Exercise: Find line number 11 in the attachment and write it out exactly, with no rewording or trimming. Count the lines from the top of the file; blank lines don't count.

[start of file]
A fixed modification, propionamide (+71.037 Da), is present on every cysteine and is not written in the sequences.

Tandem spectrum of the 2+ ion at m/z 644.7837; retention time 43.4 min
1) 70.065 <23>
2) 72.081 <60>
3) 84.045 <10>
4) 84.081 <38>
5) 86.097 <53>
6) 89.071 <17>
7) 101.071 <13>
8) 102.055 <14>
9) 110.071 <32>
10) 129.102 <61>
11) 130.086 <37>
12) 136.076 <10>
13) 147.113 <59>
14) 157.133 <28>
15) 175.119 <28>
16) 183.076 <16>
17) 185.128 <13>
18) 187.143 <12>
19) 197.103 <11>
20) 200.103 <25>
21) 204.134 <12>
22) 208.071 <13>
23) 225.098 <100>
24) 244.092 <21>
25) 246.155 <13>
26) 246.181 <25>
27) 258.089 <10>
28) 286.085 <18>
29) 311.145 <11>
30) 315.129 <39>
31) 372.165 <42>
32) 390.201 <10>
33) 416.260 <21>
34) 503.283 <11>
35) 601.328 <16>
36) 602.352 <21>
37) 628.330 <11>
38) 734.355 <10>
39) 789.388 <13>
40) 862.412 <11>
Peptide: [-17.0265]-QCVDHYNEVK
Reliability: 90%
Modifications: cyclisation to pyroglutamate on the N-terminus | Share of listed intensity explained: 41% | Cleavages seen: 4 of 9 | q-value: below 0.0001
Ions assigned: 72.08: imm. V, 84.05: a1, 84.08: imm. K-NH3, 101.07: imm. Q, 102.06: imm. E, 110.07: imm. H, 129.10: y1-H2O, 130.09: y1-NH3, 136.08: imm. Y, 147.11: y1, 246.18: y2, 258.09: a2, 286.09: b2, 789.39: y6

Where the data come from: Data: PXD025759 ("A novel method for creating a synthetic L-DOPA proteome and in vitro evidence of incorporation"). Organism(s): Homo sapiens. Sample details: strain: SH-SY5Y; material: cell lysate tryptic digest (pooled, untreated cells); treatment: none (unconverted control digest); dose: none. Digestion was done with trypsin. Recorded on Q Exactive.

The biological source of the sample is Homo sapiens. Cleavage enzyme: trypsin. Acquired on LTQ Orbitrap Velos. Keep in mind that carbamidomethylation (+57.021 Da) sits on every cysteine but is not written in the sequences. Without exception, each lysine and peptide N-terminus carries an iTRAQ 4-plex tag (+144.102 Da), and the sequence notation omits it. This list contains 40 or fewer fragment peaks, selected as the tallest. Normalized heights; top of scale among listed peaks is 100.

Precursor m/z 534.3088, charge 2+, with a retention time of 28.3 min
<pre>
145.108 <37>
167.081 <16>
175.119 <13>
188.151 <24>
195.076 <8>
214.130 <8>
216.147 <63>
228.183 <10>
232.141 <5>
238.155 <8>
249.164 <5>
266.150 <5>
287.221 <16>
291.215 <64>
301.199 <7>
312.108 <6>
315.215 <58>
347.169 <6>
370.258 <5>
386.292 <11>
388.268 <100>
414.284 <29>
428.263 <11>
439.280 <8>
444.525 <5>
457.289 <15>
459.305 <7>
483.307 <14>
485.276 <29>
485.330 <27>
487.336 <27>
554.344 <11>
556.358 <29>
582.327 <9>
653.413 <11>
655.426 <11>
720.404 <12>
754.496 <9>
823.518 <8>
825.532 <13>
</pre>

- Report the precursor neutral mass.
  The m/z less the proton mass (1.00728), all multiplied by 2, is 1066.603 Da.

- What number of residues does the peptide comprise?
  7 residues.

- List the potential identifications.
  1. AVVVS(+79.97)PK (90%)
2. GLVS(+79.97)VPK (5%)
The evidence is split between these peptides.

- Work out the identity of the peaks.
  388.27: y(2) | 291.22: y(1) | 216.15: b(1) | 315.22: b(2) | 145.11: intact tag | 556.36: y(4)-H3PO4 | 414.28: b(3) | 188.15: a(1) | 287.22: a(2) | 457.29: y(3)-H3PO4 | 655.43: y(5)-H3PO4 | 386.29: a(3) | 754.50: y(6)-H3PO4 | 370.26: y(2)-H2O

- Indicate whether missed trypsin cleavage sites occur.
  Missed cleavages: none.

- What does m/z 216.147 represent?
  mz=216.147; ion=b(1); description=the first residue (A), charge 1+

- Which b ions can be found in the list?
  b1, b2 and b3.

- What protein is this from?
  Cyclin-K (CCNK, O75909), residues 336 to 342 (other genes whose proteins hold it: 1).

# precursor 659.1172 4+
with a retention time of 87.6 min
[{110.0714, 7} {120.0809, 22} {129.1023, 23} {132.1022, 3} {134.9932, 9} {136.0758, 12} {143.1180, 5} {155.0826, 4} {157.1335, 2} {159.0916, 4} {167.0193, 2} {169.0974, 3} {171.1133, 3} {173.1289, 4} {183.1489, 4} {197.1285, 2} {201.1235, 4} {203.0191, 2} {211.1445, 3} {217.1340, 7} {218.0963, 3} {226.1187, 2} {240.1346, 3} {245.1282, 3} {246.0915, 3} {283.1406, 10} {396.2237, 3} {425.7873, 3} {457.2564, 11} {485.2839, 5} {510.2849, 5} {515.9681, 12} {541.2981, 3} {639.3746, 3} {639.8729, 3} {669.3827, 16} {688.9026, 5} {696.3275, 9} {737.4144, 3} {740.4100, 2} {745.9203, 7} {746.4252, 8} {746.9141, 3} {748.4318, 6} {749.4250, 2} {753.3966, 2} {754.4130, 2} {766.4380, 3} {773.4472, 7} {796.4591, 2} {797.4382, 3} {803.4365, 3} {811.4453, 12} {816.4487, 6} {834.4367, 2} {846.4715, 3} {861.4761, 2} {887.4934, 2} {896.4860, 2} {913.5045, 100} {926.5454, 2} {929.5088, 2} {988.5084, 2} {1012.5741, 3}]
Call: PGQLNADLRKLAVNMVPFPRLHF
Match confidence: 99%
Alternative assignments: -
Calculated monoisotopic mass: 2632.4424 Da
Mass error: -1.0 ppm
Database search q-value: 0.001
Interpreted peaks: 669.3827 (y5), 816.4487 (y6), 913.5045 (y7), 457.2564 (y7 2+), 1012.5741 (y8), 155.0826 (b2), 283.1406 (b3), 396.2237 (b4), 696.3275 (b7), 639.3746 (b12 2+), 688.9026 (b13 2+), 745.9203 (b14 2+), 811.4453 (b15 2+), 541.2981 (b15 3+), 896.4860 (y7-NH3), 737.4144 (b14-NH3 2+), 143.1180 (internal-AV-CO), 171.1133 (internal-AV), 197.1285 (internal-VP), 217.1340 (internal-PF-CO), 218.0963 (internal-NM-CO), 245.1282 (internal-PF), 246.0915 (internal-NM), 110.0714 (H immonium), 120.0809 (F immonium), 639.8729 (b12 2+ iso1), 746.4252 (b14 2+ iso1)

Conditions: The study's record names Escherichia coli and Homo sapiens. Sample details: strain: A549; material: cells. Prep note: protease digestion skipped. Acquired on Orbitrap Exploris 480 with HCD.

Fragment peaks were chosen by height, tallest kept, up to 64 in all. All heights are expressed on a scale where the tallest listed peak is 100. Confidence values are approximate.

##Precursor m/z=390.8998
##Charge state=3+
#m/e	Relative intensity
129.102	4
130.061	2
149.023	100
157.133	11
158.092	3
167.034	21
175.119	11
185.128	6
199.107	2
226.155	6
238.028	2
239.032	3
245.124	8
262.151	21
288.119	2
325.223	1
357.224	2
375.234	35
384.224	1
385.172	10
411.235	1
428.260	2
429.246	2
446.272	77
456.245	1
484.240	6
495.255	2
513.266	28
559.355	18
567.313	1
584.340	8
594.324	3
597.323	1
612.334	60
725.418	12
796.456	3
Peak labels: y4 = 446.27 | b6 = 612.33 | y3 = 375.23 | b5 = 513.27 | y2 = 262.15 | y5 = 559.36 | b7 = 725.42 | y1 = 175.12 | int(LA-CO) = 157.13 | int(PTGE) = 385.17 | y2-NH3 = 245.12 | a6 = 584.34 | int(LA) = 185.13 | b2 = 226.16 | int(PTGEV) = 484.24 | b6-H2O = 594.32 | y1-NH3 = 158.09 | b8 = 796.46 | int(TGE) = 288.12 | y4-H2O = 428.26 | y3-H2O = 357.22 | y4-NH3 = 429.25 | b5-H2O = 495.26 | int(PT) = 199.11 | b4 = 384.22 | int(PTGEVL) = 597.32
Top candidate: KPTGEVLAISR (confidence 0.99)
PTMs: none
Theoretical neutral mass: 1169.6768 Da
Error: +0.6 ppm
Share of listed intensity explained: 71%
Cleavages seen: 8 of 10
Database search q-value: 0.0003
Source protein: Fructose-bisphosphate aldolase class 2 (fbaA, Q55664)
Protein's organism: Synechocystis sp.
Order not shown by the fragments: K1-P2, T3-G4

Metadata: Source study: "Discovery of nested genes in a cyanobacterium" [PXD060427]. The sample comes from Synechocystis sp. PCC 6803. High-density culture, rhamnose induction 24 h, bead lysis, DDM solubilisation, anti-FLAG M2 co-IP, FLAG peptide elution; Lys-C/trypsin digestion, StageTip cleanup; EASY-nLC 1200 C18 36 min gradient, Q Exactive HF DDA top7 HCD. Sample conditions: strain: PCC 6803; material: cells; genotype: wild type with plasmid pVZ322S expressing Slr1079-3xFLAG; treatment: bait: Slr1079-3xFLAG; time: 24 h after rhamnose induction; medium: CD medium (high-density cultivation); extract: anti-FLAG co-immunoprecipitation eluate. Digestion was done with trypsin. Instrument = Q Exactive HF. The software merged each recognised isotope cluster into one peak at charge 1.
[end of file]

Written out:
9) 110.071 <32>